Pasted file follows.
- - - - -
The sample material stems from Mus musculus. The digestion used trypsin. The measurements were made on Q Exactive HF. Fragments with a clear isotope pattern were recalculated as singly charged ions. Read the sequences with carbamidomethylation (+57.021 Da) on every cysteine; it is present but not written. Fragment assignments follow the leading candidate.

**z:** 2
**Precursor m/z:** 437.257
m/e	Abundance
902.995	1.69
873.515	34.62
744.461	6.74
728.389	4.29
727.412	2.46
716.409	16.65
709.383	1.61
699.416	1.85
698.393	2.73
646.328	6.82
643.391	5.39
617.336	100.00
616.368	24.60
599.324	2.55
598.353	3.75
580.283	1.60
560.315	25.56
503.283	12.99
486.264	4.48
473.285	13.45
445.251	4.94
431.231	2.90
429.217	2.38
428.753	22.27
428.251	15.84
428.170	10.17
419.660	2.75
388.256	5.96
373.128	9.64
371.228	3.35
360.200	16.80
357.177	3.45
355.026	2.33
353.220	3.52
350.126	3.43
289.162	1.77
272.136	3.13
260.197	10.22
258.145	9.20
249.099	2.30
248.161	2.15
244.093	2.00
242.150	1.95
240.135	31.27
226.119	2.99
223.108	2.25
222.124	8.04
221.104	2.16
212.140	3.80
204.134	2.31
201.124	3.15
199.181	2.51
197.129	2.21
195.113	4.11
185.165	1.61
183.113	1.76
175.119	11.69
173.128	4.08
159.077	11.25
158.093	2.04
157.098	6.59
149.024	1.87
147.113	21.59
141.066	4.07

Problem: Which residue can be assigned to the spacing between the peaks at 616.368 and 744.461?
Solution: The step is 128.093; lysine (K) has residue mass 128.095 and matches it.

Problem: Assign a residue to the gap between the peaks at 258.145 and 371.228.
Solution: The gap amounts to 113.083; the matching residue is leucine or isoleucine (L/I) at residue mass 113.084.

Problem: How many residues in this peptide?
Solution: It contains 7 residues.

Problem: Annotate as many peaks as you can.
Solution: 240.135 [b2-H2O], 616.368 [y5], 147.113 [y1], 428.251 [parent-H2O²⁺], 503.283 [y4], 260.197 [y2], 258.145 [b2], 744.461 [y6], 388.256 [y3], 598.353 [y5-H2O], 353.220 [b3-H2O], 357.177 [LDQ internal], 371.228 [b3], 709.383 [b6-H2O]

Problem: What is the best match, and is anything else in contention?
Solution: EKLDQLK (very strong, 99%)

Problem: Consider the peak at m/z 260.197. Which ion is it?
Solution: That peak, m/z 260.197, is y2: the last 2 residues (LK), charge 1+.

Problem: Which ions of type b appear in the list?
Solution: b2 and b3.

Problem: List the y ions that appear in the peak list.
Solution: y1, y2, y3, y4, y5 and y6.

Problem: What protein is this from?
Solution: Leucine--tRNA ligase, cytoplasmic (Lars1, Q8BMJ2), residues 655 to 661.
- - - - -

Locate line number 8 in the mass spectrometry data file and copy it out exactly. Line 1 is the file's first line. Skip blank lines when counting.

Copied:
728.389	4.29